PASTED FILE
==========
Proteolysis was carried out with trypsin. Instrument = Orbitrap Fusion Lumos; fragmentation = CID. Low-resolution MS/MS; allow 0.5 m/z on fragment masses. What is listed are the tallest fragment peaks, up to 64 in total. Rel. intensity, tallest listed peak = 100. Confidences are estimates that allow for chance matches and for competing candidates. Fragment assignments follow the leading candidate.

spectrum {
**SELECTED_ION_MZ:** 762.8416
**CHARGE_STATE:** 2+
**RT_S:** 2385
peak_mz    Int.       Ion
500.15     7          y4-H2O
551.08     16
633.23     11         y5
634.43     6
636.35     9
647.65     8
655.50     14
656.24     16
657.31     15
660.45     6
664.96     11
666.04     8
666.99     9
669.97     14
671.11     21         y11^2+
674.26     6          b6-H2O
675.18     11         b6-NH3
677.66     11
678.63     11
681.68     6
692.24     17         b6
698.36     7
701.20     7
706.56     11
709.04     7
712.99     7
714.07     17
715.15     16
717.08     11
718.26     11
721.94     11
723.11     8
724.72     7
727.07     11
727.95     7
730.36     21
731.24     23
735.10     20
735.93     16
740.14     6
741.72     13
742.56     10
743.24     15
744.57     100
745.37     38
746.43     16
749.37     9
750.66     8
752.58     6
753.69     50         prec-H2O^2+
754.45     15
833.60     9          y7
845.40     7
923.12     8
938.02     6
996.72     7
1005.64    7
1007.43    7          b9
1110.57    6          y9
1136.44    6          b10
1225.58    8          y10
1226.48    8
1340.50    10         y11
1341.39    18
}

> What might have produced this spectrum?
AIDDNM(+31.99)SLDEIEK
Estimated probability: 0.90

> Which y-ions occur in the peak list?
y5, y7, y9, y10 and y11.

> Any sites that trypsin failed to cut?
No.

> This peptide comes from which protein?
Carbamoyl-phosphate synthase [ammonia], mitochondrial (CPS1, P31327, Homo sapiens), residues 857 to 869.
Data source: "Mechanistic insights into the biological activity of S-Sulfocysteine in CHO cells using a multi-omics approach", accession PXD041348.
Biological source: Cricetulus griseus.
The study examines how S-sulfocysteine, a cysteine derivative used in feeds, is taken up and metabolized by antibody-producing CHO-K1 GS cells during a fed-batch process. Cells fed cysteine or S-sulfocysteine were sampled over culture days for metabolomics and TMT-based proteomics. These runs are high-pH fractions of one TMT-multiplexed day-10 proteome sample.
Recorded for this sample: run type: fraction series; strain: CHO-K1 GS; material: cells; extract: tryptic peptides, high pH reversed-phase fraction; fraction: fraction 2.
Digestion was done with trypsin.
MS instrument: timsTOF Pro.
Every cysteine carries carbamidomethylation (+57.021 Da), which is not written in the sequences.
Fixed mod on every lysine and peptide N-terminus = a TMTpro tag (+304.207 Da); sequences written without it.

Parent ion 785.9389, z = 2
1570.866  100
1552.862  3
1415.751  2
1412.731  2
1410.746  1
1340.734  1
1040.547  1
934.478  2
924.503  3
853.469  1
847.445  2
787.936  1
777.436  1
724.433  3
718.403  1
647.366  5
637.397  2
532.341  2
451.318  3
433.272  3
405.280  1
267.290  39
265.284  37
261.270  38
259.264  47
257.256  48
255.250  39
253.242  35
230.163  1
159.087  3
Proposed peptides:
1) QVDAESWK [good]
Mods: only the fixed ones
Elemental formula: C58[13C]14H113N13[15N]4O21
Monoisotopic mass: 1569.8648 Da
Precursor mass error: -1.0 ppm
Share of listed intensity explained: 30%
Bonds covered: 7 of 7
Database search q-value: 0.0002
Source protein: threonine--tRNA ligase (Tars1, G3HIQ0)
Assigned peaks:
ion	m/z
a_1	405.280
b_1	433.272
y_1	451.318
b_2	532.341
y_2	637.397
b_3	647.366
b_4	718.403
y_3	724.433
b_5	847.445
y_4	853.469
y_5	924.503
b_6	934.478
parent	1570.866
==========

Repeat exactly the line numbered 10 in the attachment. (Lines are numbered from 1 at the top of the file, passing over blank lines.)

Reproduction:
634.43     6